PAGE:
Many other biomarkers have been studied in both adults and children at risk for SBI.30 However, compared with CRP and PCT, most biomarkers do not have greater diagnostic accuracy.23 Some of these new biomarkers showed great promise in certain settings: for example, CD64, a protein expressed on the surface of neutrophils, showed great promise in sepsis in several adult studies.31 It also performed well as a diagnostic marker of neonatal sepsis,32–35 but then validated disappointingly in febrile children in the ED.36,37 This shows the importance of conducting not only biomarker discovery studies but also validation studies in a wide range of settings.
Previous studies already showed that combining biomarkers might lead to improved discrimination between children with viral and bacterial infections. For example, the Lab-score, using CRP, PCT and urinalysis in an easy-to-use algorithm, validated well in several studies.29,38,39 The Lab-score also confirms the important diagnostic role of urine analysis in children with fever without clear focus.29 This was reiterated in a large observational cohort study by De et al.40 In contrast, up to now there is insufficient evidence for the use of routine rapid viral testing (ie, influenza) to reduce antibiotic prescription or admission rate for children with fever without a source in the ED.41,42 A positive rapid test result, however, did result in a significant reduction of chest radiographs and laboratory tests.41 More recently, studies have focused on combinations of protein biomarkers that include markers of both viral disease and bacterial disease.43–45 One such immune assay, the so-called ImmunoXpert test, combines interferon gamma-induced protein 10 (IP-10) IP-10 and TNF-related apoptosis-inducing ligand (TRAIL), both markers of viral infection, and CRP. This assay had excellent discriminative ability for distinguishing bacterial and viral infections in a large prospective multicenter study (AUC 0.90, 95% CI 0.86–0.95).44 However, in this study, CRP had fairly similar discriminative ability with AUC 0.89 (95% CI 0.84–0.94); PCT had a slightly lower AUC of 0.84 (95% CI 0.79–0.90). In a validation cohort, the assay performed equally well with a positive likelihood ratio (LR) of 9.2 (95% CI 6.1–13.9) and negative LR 0.07 (95% CI 0.03–0.18).43 Another promising assay, the FebriDx test, combines human myxovirus resistance protein 1 (MxA), a biomarker for viral infection, and CRP and performed well in several adult studies aiding physicians in patients with upper respiratory tract infections in particular.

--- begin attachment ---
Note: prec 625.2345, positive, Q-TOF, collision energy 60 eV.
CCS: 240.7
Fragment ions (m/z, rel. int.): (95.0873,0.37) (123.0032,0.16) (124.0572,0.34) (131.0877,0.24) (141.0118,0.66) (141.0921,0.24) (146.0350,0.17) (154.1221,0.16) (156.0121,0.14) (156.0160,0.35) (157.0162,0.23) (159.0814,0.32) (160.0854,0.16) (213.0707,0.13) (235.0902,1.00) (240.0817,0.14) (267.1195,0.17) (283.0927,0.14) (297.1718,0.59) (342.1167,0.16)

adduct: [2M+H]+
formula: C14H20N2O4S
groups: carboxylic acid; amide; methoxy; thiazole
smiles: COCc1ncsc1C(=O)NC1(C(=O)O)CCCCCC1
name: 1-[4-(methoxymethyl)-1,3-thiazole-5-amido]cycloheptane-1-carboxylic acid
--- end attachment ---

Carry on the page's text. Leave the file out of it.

PRE AND POST-TEST PROBABILITY
Biomarkers can change the likelihood of children having a SBI, from a pre-test probability to a post-test probability (Fig. 3). The pre-test probability reflects the incidence of the disease of interest (ie, SBIs in our example) in the population at risk (eg, children with fever). The incidence, and thus pre-test probability, will change depending on the setting: for example, the incidence of SBI in primary care is much lower than in EDs,1,46,47 which in turn is much lower than intensive care departments. Next, clinical signs and symptoms, but also other predictors such as gender and the time of the day and seasonality, influence the probability, serving as a diagnostic test and resulting in a post-test probability. This Bayesian reasoning, using a pre-test probability and a test result resulting in a post-test probability, is important when deciding on when and how to use a test. As an example, in critically unwell children with fever at high risk of SBI in an intensive care department, no biomarker result is likely to change your decision on starting antibiotic treatment, but it might be useful in monitoring treatment response or deciding on duration of treatment. Similarly, in a well-appearing febrile infant with clear signs of an upper respiratory tract infection in primary care, one does not need additional tests to safely discharge a patient. In the first example, a negative biomarker test result, will unlikely lower the probability of SBI to a threshold where one would withhold antibiotics. In the second example, a positive biomarker result will only increase the post-test probability marginally, still well below the level for starting antibiotics or referral to the ED. Hence, biomarkers will be most useful in febrile children with remaining diagnostic uncertainty.